Third party funding is the funding of proceedings by an entity that is not involved in the dispute, typically in return for a share of the damages received or of the settlement sum. The amendments to Singapore's Civil Law would bring the country into line with major arbitration centres around the world, the Ministry of Law said.
Singapore law currently restricts the funding of proceedings to the parties involved. The law was developed to protect vulnerable litigants, to prevent the judicial system from becoming a site for speculative business ventures, and to avoid potential abuse of the court processes, the Ministry said in July, when a public consultation was launched on the change.
However, third party funding is "becoming a feature in jurisdictions without such restrictions", it said.
"Allowing third-party funding in Singapore for international arbitration will therefore offer international businesses an additional financing option for international commercial arbitration and consolidate Singapore’s position as a key seat of arbitration in Asia," the Ministry said.
The Civil Law Bill would prescribe the categories of proceedings where third party funding would be allowed. Further secondary legislation would be developed to impose conditions on funders.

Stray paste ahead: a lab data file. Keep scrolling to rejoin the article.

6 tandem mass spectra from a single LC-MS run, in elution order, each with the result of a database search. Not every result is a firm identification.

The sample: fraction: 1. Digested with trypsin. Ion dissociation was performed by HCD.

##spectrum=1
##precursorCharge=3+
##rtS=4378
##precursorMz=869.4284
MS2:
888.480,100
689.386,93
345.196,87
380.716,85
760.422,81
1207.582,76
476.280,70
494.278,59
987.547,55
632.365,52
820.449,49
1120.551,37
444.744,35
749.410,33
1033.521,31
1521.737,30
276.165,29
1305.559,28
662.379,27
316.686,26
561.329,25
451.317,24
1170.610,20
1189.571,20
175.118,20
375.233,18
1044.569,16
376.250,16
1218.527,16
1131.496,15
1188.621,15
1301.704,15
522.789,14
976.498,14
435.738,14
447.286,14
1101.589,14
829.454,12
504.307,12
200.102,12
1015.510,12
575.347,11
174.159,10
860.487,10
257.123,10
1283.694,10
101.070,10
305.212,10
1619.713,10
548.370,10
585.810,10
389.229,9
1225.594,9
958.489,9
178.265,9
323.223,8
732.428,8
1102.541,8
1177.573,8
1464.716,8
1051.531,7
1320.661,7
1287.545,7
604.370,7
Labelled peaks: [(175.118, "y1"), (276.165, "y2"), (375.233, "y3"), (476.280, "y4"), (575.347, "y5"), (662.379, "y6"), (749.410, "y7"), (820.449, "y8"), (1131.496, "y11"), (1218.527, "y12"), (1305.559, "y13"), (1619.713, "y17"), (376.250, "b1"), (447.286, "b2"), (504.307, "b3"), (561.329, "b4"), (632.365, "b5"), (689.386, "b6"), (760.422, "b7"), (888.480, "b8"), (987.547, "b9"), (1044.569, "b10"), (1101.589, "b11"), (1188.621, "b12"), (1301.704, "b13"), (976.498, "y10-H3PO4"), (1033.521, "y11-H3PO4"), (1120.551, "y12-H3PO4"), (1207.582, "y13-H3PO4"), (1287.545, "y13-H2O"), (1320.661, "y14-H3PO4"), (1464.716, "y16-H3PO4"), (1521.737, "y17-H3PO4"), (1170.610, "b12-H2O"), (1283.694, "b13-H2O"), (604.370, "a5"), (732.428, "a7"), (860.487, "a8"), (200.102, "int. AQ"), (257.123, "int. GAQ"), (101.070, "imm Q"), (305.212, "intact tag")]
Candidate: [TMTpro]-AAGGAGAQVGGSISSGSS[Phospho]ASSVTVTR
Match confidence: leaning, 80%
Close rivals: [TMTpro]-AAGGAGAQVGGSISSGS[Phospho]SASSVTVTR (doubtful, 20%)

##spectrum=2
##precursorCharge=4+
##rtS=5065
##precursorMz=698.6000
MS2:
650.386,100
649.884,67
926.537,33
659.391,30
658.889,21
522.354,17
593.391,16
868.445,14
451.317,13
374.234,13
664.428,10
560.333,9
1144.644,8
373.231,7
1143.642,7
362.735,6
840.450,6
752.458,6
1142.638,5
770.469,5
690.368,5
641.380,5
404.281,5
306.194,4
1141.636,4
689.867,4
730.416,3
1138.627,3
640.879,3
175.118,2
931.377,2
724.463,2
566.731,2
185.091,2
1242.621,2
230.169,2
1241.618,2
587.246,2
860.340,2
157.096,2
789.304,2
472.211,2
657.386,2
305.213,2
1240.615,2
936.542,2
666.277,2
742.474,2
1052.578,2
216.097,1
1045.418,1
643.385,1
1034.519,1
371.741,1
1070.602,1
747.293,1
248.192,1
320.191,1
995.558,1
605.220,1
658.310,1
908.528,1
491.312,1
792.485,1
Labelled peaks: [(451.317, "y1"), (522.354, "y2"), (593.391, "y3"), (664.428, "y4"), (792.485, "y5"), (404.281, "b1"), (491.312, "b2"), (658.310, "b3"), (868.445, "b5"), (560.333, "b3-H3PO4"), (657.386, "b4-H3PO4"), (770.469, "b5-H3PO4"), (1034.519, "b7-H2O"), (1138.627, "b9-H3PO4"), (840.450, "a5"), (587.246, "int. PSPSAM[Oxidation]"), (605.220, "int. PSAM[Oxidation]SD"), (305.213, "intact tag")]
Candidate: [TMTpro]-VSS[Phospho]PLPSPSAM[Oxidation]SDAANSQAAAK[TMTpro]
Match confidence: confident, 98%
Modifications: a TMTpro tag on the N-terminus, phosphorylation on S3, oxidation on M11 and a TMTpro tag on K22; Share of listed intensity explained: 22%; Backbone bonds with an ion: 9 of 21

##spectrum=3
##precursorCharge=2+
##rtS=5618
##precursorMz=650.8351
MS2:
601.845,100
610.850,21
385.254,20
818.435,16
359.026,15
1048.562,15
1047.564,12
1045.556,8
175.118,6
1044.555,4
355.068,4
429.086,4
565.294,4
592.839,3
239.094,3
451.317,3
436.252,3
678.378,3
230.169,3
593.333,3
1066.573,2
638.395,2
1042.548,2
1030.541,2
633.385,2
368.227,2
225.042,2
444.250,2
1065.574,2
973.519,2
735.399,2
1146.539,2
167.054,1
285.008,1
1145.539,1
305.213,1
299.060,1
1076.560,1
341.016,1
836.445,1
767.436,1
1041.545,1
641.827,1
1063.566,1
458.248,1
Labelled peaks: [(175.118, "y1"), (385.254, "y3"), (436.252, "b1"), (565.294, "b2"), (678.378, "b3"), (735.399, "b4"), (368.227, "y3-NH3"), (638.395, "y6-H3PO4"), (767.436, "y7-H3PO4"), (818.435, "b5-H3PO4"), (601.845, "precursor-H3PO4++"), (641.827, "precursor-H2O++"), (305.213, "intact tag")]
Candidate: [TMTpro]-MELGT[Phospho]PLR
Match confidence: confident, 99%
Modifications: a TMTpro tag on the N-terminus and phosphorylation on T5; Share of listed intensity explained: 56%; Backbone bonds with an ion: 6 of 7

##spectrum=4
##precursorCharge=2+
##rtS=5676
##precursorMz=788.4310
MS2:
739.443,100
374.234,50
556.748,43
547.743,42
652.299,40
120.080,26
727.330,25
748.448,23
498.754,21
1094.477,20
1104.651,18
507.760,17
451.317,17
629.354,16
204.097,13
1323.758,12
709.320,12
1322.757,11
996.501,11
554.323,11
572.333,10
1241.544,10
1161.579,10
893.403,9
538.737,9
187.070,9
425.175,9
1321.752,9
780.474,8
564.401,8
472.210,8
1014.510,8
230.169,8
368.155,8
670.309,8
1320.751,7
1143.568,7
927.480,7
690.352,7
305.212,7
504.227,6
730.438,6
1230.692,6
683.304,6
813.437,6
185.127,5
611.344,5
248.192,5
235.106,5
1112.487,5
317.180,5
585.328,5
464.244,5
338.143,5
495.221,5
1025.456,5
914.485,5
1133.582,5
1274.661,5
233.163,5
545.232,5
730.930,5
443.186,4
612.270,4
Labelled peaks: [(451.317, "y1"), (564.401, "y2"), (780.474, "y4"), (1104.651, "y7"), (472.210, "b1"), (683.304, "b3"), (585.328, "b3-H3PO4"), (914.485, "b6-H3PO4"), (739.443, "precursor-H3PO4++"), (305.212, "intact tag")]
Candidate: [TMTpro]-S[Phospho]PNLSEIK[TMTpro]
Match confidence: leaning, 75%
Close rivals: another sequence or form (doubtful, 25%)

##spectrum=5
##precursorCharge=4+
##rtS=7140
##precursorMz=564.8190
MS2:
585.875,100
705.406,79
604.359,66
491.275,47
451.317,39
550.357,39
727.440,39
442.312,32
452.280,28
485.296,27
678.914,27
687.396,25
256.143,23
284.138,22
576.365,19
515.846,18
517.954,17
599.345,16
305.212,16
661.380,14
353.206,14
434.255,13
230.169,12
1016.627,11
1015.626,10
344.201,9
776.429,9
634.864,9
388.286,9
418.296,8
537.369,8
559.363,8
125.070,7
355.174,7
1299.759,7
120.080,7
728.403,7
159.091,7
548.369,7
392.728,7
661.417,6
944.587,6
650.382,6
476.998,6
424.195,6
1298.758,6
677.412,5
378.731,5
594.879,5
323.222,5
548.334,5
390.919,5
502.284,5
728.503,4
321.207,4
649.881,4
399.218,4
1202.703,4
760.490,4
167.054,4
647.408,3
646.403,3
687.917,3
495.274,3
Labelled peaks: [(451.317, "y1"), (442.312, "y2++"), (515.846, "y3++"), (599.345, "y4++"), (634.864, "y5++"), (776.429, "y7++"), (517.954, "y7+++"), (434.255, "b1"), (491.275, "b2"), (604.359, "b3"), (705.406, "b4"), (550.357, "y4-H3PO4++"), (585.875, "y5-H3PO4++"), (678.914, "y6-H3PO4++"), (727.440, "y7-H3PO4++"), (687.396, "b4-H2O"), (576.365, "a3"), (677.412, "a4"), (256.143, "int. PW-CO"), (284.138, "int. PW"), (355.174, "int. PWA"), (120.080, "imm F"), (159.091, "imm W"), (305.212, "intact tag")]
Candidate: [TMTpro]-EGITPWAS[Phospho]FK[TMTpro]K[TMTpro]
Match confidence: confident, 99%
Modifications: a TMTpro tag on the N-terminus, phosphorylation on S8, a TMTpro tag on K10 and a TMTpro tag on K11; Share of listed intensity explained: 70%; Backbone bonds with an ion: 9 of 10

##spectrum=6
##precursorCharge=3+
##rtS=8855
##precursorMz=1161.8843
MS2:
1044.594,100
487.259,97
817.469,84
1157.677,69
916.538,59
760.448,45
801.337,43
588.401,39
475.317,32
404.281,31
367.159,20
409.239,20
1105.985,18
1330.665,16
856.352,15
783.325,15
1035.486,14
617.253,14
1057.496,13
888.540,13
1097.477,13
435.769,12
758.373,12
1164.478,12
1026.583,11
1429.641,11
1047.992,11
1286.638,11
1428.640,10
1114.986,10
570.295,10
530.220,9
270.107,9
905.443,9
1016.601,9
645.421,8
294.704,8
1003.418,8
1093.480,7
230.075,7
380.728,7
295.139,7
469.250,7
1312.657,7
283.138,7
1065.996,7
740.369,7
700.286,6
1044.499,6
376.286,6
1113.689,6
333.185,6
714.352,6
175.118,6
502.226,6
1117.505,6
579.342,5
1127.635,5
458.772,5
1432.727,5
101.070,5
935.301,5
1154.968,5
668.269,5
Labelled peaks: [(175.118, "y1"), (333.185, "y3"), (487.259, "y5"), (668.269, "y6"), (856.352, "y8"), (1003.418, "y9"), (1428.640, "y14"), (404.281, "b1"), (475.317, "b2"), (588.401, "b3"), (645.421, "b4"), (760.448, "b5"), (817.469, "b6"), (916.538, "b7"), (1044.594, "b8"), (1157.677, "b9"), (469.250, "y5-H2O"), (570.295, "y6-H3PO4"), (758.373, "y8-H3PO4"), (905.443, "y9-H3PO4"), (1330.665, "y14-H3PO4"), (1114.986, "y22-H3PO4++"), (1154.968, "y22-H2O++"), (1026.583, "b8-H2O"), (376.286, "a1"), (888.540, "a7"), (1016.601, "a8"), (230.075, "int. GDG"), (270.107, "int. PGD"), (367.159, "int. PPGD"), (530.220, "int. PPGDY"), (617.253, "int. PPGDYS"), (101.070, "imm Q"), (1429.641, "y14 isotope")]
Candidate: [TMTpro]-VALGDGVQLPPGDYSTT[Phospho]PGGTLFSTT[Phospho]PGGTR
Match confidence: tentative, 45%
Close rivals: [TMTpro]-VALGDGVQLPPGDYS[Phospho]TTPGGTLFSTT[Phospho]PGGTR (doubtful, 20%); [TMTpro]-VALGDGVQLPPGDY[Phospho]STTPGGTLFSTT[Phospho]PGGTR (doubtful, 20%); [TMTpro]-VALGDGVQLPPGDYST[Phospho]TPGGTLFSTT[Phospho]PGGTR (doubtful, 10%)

Lawyers would be allowed to recommend third party funders to clients or advise clients on third party funding contracts so long as they do not receive any direct financial benefit from the recommendation or facilitation, the Ministry said.
"The Bill will apply to all types of mediation including international commercial mediation and will also codify certain issues currently dealt with under common law, such as confidentiality of communications in the context of mediation. This will provide greater certainty and clarity for commercial parties who opt to conduct their mediation in Singapore," it said.
Yong Neng Chan of Pinsent Masons MPillay, the Singapore joint law venture partner of Pinsent Masons, the law firm behind Out-Law.com, said: "The proposed legislation is a welcome change. It presents additional funding options and risk management strategies for litigants, and is a positive step in Singapore being an attractive and competitive arbitration seat."